Fractional CFO services ensure that you and your team are always operating with the best information. A fractional CFO can help you develop revenue forecasts and budget projections that offer clarity regarding the future of your company. 

Because fractional CFOs typically operate with online accounting firms, you’ll enjoy 24/7 access to your most valuable information. These reports and data can be especially helpful if you need to apply for financing to cover your expenses as a recession persists.

Improved Stakeholder Confidence

Investors and other stakeholders appreciate companies that adapt and innovate. Hiring a fractional CFO can give your stakeholders greater assurance that your company can weather the current economic climate. 

A fractional CFO can also help you identify ways to stay ahead of the competition, and having this edge may entice other investors to support your company.

Don’t Just Survive — Thrive

At Zabel and Co., we understand the challenges business owners face during a season of economic instability. That’s why we offer fractional CFO services that can help you stay the course, if not thrive, during a recession. To discuss your options, contact our team today.

EOY Planning — What Business Owners Need to Know

For most business owners, the new year represents a fresh start. But as the current year draws to a close, it’s important to think through some of your core business processes. Here are some of the most important things to focus on when doing your end-of-year planning.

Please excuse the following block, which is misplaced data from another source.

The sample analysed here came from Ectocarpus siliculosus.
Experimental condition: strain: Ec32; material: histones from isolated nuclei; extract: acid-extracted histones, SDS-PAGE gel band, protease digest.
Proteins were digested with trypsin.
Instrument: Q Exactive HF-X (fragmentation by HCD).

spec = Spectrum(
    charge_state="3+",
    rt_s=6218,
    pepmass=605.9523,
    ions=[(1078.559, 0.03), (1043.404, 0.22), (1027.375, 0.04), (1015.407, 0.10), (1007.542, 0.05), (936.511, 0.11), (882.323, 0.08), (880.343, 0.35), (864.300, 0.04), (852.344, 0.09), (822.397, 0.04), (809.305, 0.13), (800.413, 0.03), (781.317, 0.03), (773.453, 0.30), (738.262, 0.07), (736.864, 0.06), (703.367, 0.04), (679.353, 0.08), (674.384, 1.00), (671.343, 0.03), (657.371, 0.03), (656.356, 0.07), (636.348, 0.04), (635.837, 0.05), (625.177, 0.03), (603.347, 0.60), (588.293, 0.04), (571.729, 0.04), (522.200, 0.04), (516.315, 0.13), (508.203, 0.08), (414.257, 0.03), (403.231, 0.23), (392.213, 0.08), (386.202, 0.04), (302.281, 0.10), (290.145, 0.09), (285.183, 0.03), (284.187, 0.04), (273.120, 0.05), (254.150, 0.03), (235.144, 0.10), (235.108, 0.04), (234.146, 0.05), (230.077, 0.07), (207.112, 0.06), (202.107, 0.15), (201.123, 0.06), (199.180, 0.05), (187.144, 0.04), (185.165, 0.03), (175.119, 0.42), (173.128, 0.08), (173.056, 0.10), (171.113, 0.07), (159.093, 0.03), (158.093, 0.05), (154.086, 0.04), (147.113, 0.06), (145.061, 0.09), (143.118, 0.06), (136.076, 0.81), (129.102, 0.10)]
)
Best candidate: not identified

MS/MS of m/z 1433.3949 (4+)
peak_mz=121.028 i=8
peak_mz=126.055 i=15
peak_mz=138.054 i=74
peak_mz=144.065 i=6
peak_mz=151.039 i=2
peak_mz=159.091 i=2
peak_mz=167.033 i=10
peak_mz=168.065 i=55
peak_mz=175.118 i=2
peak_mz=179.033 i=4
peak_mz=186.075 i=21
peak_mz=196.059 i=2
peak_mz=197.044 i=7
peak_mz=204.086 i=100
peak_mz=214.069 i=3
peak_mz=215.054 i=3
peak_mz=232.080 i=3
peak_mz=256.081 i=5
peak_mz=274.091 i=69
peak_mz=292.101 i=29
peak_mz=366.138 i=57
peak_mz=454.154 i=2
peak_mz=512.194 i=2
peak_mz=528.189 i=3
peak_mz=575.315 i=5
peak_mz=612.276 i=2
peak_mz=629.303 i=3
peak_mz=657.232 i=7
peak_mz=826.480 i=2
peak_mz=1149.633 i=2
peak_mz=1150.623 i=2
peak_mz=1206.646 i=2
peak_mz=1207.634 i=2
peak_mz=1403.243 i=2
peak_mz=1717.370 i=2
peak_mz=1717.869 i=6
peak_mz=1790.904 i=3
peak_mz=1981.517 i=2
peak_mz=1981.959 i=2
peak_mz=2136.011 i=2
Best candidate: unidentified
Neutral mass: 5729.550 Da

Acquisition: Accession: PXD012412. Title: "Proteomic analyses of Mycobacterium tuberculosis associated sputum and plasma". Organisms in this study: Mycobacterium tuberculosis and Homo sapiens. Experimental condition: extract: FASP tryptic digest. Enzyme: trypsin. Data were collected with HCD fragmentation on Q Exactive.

Collect Documentation Related to ERC Issues

The Employee Retention Credit (ERC) is part of the CARES Act rolled out in 2020. If you received funding through this program, you’ll need to provide documentation indicating how much you received and how you used these funds in your business.

Review Your Tax Bracket

Remember, tax brackets have been updated for 2023, meaning it’s possible your business now fits into a bracket. If that’s the case, you’ll need to adjust your withholdings for the next year.

If you’re struggling with your tax planning, working with a financial team can help with preparation and planning for the following year.

Make Plans for Section 179 Deduction

You could take a Section 179 deduction if you purchased any new vehicles or equipment for your business this year. You’ll need to gather the appropriate documentation to validate this deduction. If you haven’t made these sorts of purchases, consider doing so, as it could help you with your tax situation.

Once again, it can help to consult a qualified financial professional if you’re unsure whether your purchase qualifies.

Check Your Retirement Contributions

Make sure you’ve maxed out your retirement contributions for the year. If not, you still have time to ramp up your contributions before the year closes. Check to see what limits may apply to your retirement accounts: 401(k)s, IRAs, or other investment vehicles.

Reconcile Your Accounts